Yes, the cosmological argument has problems that I pointed out–they don’t provide one with a personal or benevolent god and they do not, entirely, rule out the possibility of an eternal universe–but these problems are not so great as to make the argument invalid and unconvincing. For one they establish, in my opinion, as incoherent the notions of an uncaused caused and an infinite regress and the contingency argument establishes with somewhat less certainty the idea that there are contingent beings to the necessity of an independent or necessary being.

            As for the ontological argument, it is difficult to assess in all its multifarious ramifications and no version has been successful in proving the existence of God. However, it does appear to provide one with an idea of an adequate God, one who is maximally powerful and benevolent. Although, the issue is controversial.

            Having said that, the strength of these two arguments is most apparent when they are combined. For one establishes, with some persuasiveness, the existence of God and the other attempts to establish, with some power both in Anslem and Plantinga, the god of theism.

            “the devil or an island or anything for that matter?”

            Quickly, these are pertinent objections. As for the Devil, some might say it is contradictory to suppose a best possible being and a worst possible being both exist, for they could not be both all-powerful, so something must be wrong with this form of the argument. As for the island, well that is Gaunilo, and–read this before you answer the first question–as others have noted, some properties do and some properties don’t have intrinsic maximums. So, in other words, one could always imagine a more wonderful island. On the other hand, the properties of God have intrinsic maximums. For instance, one could define perfect knowledge this way. For any proposition, an omniscient being knows whether is is true or false. An omnipotent being can do anything that is logically possible. An omnibenevolent being will always do what is right in terms of maximizing the good.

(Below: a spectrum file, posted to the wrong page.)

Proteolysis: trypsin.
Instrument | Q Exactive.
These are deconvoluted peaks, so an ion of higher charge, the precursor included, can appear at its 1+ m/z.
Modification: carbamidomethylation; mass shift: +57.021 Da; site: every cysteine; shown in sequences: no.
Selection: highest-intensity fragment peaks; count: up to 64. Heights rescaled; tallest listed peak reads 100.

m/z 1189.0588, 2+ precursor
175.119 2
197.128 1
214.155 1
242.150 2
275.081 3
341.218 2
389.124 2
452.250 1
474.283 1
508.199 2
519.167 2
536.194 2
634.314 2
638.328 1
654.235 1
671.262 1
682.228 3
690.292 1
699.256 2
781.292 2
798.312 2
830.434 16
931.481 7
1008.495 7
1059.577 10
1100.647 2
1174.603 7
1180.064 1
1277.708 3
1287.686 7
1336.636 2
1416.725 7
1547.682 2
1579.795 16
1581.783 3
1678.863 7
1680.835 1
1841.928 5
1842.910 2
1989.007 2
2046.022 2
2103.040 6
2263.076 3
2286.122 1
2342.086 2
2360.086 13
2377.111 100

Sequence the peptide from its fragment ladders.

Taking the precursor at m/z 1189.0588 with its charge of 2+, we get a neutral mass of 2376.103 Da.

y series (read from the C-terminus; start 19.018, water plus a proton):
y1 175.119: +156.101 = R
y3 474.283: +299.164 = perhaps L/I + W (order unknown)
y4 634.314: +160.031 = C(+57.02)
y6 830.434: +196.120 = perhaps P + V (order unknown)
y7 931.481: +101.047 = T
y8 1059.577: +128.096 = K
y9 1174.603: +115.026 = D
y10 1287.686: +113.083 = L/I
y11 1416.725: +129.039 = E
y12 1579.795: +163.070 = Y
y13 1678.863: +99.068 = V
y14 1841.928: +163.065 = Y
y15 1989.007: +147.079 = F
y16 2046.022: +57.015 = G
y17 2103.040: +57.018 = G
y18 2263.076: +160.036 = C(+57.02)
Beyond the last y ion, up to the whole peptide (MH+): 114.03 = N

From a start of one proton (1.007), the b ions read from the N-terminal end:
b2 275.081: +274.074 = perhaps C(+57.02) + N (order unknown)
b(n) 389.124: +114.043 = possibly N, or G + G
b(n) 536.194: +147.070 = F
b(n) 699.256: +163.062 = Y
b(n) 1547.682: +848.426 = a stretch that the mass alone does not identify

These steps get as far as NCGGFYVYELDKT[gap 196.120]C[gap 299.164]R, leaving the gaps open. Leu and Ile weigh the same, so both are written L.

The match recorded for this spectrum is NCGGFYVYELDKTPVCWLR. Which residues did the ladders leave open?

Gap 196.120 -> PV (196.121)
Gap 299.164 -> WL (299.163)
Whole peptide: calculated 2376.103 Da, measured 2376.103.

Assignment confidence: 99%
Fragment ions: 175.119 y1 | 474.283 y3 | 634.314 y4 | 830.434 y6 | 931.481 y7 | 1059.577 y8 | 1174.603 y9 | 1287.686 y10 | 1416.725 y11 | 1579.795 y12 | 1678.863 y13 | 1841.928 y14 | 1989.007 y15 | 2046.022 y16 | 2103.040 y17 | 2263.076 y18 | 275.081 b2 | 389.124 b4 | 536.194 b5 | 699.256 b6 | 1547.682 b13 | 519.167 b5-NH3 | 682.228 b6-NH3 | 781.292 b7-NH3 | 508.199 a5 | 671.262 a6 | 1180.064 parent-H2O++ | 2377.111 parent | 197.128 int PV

However, the objections provided only object to proving that a being exists or necessarily exists. Not any objection, that I know of, disputes the logical flow from necessary entity to maximally great entity. So, if the cosmological arguments appears to prove the existence of God, one could, reasonably, employ the ontological argument to get to the Theistgod.

            Regards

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            • makagutu says:

              Persto hope you are well and will excuse my revisiting this post after such a long time.

              The cosmological argument tries to prove to give support to the ontological argument albeit in a roundabout way. It starts by borrowing from experience that things in the universe have causes, then jumps to the ontological argument in its conclusion. Even if one were to agree that there is design in the universe, it would only go so far to prove there is a designer or a team of designers. To say that there is one designer would require special pleading. As to the ontological argument, the idea of a necessary being confounds issues for no reason. It is neither here nor there. Once something has come into existence, it is necessary. So you ask what is the one that would exist in all possible universes if not the god of theism and I will respond nature or rather its laws.

              Do you think matter can be created or destroyed? If it can’t be created, then you and me can only reach one conclusion that it has always existed and thus it becomes the efficient cause of everything there is.

              I don’t think I need to respond further to Craig’s claims about infinity. One infinity is useful as a mathematical concept beyond that you will have issues explaining what it means. I don’t think WLC claims are persuasive.

              Lastly on the definition of omnipotence, would an omnipotent god commit suicide? Or does an omnipotent god eat or what would it eat if it chose to eat. Eating involves no logical contradictions.

              Lastly your criticism of the devil not being maximally bad is not correct. The monotheistic religions present the devil to have as much power as god except in the negative or else how would they justify its continued existence. Besides they say that at the end of times, when god has chosen those fit for damnation, the devil will be in charge. He and god seem to exist side by side with equal but negative power unless of course you agree that the devil is god’s alter ego.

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  13. Zande says you posted something that specifically tackles suicide?